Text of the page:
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June 23, 2008

Ageism -- the Last Acceptable Prejudice?

Mccain_john_0408 How many times have you already heard this criticism of Sen. McCain: "He's too old"? What is that supposed to mean? Age has made him mentally sluggish? He needs to take long afternoon naps? He's fixated on "the good old days"? He's out of touch with what younger people want? He's too physically feeble to handle the pressures of the job? What negative assumptions -- spoken or unspoken -- go with the criticism that "he's too old"?

What I find ironic about this statement is that is reeks of prejudice, though the people who use it most often see themselves as the champions of fair play and tolerance. In our youth-obsessed culture, we have programmed ourselves to see any signs of aging as something abhorrent--so we fight every gray hair, every wrinkle, every sagging muscle that is a normal part of living past 30. We go to extraordinary lengths, and even to great expense, to stave off the appearance of growing older.

However, in fighting these exterior signs of age, we lose sight of the benefits living a long time may bring to the soul and spirit. We devalue the wisdom that comes from life's experiences -- wisdom that is often hard-won as we deal with a host of circumstances and tragedies beyond our control, as well as the lessons we learn in the aftermath of our own decisions, whether wise or foolish (and if you live long enough, you'll have a fair number of both). 

Not all cultures share our disdain for older people. In fact, when I go to Africa, I'm amazed at the respect I'm shown simply because I'm "old" -- which isn't a derogatory word to them as it is in our culture. In fact, my gray hair is seen as a sign of my wisdom. It is, in the words of Solomon, my "crown of glory" (Proverbs 16:31). 

So, the next time you hear someone criticize Senator McCain's age, realize that it's simply a sign of the last acceptable prejudice in America -- ageism -- and resist it. You are within your rights to criticize him for his beliefs and his stand on the issues. But his age -- as with Senator Obama's race -- should not be part of the debate.

(Image © AP)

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Comments

Jason Taylor


It is perfectly legitimate to ask about factors that might rationally be expected to hinder a President's functional capability and we are right to do so. If he was calling himself experienced that would be legitimate. Therefore why should he not be called overworn by his opponents? There have to be criteria for choosing people for a job as important as that of President and the advantages and disadvantages that come with age are more rational then most.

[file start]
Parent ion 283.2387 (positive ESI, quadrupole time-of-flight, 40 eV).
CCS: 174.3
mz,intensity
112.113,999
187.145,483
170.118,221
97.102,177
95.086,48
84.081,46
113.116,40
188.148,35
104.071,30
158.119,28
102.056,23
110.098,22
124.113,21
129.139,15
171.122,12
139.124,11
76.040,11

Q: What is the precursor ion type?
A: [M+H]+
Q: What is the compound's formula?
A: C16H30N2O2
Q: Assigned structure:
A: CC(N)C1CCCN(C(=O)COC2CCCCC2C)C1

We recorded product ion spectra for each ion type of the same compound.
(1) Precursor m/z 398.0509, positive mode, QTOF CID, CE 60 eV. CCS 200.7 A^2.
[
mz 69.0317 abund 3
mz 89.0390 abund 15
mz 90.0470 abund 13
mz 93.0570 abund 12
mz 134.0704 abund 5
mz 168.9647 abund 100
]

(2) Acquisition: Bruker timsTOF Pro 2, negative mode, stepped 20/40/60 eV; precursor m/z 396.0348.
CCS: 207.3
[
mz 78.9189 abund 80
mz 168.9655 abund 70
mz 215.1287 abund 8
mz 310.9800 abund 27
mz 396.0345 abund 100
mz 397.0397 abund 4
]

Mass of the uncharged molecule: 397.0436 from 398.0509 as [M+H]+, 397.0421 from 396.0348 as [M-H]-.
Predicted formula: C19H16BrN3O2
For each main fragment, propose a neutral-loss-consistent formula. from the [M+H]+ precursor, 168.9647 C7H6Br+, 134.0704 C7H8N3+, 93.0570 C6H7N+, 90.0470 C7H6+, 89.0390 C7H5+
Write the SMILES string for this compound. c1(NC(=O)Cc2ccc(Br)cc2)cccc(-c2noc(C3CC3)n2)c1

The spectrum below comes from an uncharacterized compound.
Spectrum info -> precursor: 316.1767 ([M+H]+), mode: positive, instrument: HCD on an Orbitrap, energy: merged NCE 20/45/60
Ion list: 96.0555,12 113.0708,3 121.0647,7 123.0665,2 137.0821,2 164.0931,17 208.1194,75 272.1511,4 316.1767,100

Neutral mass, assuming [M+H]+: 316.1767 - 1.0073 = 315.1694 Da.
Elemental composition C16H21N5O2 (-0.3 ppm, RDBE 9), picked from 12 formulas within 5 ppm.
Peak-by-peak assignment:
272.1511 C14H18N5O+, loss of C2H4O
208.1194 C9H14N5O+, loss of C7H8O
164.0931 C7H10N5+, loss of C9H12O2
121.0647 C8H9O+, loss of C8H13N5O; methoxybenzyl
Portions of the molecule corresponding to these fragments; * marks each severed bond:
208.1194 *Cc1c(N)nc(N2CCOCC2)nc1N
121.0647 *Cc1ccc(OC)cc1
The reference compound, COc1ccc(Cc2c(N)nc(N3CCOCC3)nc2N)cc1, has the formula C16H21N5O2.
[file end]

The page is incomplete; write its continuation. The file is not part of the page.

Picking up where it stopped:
Besides, McCain is a tough old bird and I am sure he can take care of himself.

Chris Clukey

I agree with Jason. McCain's age is as much a legitimate issue as Obama's inexperience is. That said, it appears that he is as healthy and mentally sharp as any 60 year old.

By the way, I think this is a good place to point out that Senator Obama was literally still in diapers when Senator McCain was sitting alert in Syraiders on USS Intrepid and USS Enterprise. And he began flying combat missions when Obama was a kindergartener. And he was released from the Hanoi Hilton when Obama was a pre-teen. And he was elected to the Senate when Obama was in pre-law.

Just sayin' is all...

dennis babish

I think age is not a legitimate issue with one exception.
You must be at least 35 to be President.
A candidate's health and mental sharpness are legitimate issues but not because of someone's age. Obama could be less healthy and less mentally up to the task than McCain.
Age is not relevant.
Franklin Roosevelt was only 51 when he became President and died at the age of 63. His health was alot worse than either candidate today and yet he was President for 4 terms.

Chris Clukey

Dennis, you are correct. I was basically saying the same thing but phrased it so badly it looks like I'm saying "McCain is old and it's an issue."

As you point out, age matters little if the candidate's mental and physical health are good, and sometimes a relatively young person can have terrible health problems. Plus, there's the matter of how someone maintains their health. President Bush and Congressman Jerrold Nadler are both 61 years old, but if Bush was running for a third term and Nadler was the Democratic nominee, there'd be no question which one would be more likely to have a major health problem in office.

I predict Obama supporters will continue to raise the age issue, and McCain supporters will continue to raise the inexperience issue. I think inexperience is more likely to stick, and age is much more likely to backfire, because the elderly vote is much larer than the youth vote.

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